Any anticipation of the outcome of Donald Trump's Asian trip was blurry, for the president’s temper has shown to be unpredictable.

His rhetoric towards China was aggressive, and he ridiculed the PRC’s stance on climate change as a hoax. In recent weeks, his tone towards the North Korean leadership raised concerns about his willingness to seek a peaceful solution to the nuclear arms race that Pyongyang has embarked on. Much of the security architecture of the region came about with the help and the support of the United States. Would Donald Trump be the one who destroys the work of his predecessors of the last 70 years?

As we head towards the end of the trip with Trump visiting his populist counterpart Rodrigo Duterte in the Philippines, we know where this U.S. administration is headed, and it is more than concerning: in Japan, Mr. Trump advised the country to go on a shopping tour for arms in the United States so the country could independently defend itself against its foes – and rectify a trade deficit in the process.

The U.S. president seems to be entirely ignorant that it is the United States that guarantees the safety of Japan, a country with a constitutional vow to abstain from military engagement. In South Korea, the president took a strong yet conciliatory turn in his policy toward the troubling northern neighbor, suggesting that he is convinced Kim Jong-un will come around and sit down to talk and, in the president’s favorite words, "make a deal."

The immediate danger of a nuclear escalation with the bellicose dictatorship seems to have been confined, yet the claim that Pyongyang is ready for or even interested in deal making has yet to be confirmed by the regime.

U.S. foreign policy aims for a prosperous Asian Pacific region that will overcome its deep-seated historical differences via ever deeper economic integration. To secure this scenario, successive U.S. administrations have guaranteed the security of the flourishing neighborhood.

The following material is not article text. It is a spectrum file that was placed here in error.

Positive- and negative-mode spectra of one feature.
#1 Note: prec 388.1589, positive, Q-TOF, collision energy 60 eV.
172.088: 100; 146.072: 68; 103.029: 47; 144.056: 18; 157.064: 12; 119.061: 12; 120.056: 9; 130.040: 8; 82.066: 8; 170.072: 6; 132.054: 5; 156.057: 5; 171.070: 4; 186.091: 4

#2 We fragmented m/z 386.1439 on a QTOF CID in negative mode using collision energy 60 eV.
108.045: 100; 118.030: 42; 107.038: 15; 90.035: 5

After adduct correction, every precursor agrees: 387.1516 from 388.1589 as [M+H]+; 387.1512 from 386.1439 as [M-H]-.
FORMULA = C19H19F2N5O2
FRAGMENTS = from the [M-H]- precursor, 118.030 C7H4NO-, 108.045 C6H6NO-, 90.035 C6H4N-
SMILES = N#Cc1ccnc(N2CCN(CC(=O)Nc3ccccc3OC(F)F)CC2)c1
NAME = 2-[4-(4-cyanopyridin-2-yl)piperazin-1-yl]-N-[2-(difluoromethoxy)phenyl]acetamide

By questioning this arrangement and arguing that nation states should handle security solo, Trump is playing into the hands of nationalists everywhere. In Japan, there is growing support for Prime Minister Shinzo Abe’s wish to re-militarize, while in South Korea, there is talk of loosening ties with the U.S. military and building an independent nuclear deterrent Both developments carry a danger of reinvigorating animosities between Japan and South Korea.

In China, finally, the leadership spoke in a language that Trump is fully able to comprehend and navigate: offering a deal of about the size of the contentious trade deficit between the two countries. Investments and acquisitions of US$250 billion were promised and signed — an incredible result. Was it utter joy that made Trump forget other policy issues that his predecessors had with the Middle Kingdom? Or was it part of the deal? There was nothing but silence about human rights violations, the situation of Hong Kong, the security of Taiwan, the question of Tibet, or the influence Beijing has over North Korea. Nothing. Silence.

Decades of diplomacy in East Asia is under siege: Donald Trump seems to be content with trade deals alone, withdrawing his country from the global landscape, where, according to some, the U.S. had been overly engaged in in the past. But withdrawing leaves a vacuum into which others will expand: President Xi Jinping expressed a vision for the country that he is ruling for at least the next five years with the stroke of his pen. Viewing China as on a par in term of prowess as the United States, he wishes the country to be included in international relations and conflict resolution, be it in the Middle East or other parts of the world.

This perspective is utterly discouraging. China — a totalitarian power that not only favors autocratic one-party rulership, but also cracks down on freedom of speech, freedom of the press, and freedom of religion — may get an equal say at the table. While Bill Clinton and Barack Obama publicly discussed China’s issues of human rights at press conferences such as the one that Xi and Trump just conducted, the current U.S. president chose to make not even a remark. Perhaps he would have, had the U.S. side not blithely accepted the Chinese request that there be no reporters’ questions allowed at the meeting.

China, on seeing the vacuum in moral leadership left by the current U.S. government, might well be inclined to tighten its grip on liberal movements in both Taiwan and Hong Kong. All takes to appease the world's greatest political and military power is a few trade deals and all atrocities seem to be forgotten.